1. This site uses cookies. By continuing to use this site, you are agreeing to our use of cookies. Learn More.

CIS on extensions beyond the six year limit

Discussion in 'AC 21 H-1B Issues' started by Ron Gotcher, Aug 26, 2008.

  1. Ron Gotcher

    Ron Gotcher Attorney at Law

    Messages:
    35,917
    Likes Received:
    4,298
    Trophy Points:
    25,213
    12/27/2005 CIS FIELD MEMO:
    Q & A ON PROCESSING OF H-1B PETITIONS
    UNDER THE EXTENSION PROVISION OF §106(A)
    ALLOWING EXTENSION PAST THE H-1B 6 YEAR LIMIT

    Question 1. When an alien would otherwise be eligible for an H-1B extension, is it necessary to first file a Form I-129 requesting an extension of time to allow the beneficiary to complete or nearly complete the initial 6 years, and then file an additional Form I-129 requesting an extension of time beyond the 6 years?


    Answer: No. Section 106(a) of AC21 allows an alien to obtain an extension of H-1B status beyond the 6-year maximum period, when:
    A. 365 days or more have passed since the filing of any application for labor certification, Form ETA 750, that is required or used by the alien to obtain status as an EB immigrant, or
    B. 365 days or more have passed since the filing of an EB immigrant petition. Once these requirements have been met, the alien may be granted an extension beyond the 6-year maximum on or prior to the date the alien reaches the 6-year maximum. Such extensions may only be granted in one-year increments, but may be requested on a single (combined) extension request for any remaining time left in the initial 6-year period. Requiring the filing of two extension petitions merely increases petitioner and CIS workloads, and has no basis in statute. In no case, however, may the total period of time granted on an extension exceed a cumulative total of 3 years. 8 CFR 214.2(h)(15)(ii)(B)(1).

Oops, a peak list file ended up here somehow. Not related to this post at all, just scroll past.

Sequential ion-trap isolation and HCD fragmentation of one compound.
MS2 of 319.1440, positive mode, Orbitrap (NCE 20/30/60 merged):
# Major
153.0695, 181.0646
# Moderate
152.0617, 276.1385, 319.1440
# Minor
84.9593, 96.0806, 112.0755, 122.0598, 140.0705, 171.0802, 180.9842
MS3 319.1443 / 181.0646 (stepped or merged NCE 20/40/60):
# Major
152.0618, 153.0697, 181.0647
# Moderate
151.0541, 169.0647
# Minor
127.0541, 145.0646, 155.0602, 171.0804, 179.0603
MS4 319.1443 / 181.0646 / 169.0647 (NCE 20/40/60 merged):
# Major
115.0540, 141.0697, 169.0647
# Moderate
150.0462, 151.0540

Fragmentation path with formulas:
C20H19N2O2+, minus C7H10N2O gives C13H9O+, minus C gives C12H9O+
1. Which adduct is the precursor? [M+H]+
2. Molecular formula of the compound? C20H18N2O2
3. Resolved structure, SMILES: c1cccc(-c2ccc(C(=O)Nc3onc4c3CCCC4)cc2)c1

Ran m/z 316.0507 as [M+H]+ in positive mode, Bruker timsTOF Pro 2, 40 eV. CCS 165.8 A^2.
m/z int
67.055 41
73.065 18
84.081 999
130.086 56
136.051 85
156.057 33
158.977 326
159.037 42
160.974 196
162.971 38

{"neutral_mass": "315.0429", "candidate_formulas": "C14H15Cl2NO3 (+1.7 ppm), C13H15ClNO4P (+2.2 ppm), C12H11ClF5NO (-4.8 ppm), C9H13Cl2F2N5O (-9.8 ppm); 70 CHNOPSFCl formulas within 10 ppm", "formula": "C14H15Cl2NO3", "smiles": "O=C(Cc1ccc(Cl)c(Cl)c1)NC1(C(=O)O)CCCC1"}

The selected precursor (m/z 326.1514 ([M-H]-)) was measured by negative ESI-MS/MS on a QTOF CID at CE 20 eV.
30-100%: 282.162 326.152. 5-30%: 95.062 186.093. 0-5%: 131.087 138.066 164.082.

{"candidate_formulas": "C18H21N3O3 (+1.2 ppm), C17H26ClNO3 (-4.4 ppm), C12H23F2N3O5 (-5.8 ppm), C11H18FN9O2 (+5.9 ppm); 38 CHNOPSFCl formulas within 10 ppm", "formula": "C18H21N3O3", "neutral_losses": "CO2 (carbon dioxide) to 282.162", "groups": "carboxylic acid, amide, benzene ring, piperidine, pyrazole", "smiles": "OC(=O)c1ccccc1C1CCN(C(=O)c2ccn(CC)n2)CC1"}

Question 2. How early can a request for an H-1B extension beyond the 6th year be filed?

    Answer: The April 24, 2003 guidance memorandum is modified in the following manner: a petitioner must establish that the above criteria (see Question 1 outlining requirements under Section 106(a)) were or will be met either on or before the requested start date on the H-1B extension application. Thus, an alien is eligible for an extension of H-1B status beyond the 6th year as long as either the qualifying labor certification application or I-140 petition has or will have been pending for at least 365 days prior to the alien’s requested start date, regardless of whether the H-1B extension application was filed prior to the passage of such period If the alien would no longer be in H-1B status at the time that 365 days from the filing of the labor certification application or immigrant petition has run, thus leaving a gap in valid status, then the extension of stay request cannot be granted.

    Question 3. Are there cases where an alien, who has been granted an H-1B extension beyond the 6th year, will nonetheless only be allowed to remain for the 6-year maximum period of stay?

    Answer: Yes. As addressed in the April 24, 2003 guidance memorandum, USCIS is required to grant the extension of stay request made under section 106(a) of AC21, in one-year increments, until such time as a final decision has been made to: